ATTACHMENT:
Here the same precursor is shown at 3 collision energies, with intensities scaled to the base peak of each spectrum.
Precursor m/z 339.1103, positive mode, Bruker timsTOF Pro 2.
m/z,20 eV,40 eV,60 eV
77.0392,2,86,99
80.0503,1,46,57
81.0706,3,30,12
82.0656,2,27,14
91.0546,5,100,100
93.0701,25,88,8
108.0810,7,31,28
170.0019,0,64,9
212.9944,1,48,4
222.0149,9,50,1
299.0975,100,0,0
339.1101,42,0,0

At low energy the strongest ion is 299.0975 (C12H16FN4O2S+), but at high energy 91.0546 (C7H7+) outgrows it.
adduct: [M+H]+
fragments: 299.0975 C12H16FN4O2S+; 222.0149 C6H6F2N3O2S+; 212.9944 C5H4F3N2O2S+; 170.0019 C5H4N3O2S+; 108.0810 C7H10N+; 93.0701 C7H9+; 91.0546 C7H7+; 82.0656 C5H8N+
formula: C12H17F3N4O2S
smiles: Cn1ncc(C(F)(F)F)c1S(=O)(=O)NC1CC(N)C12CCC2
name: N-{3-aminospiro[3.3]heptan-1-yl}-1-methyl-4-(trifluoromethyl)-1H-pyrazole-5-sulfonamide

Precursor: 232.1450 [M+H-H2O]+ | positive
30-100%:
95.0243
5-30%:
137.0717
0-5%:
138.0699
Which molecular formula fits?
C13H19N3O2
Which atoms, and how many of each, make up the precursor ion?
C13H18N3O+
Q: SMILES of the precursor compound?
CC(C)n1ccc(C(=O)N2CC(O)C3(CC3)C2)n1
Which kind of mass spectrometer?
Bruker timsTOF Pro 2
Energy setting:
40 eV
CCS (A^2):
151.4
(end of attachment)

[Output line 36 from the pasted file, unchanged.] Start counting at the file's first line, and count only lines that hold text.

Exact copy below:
Bruker timsTOF Pro 2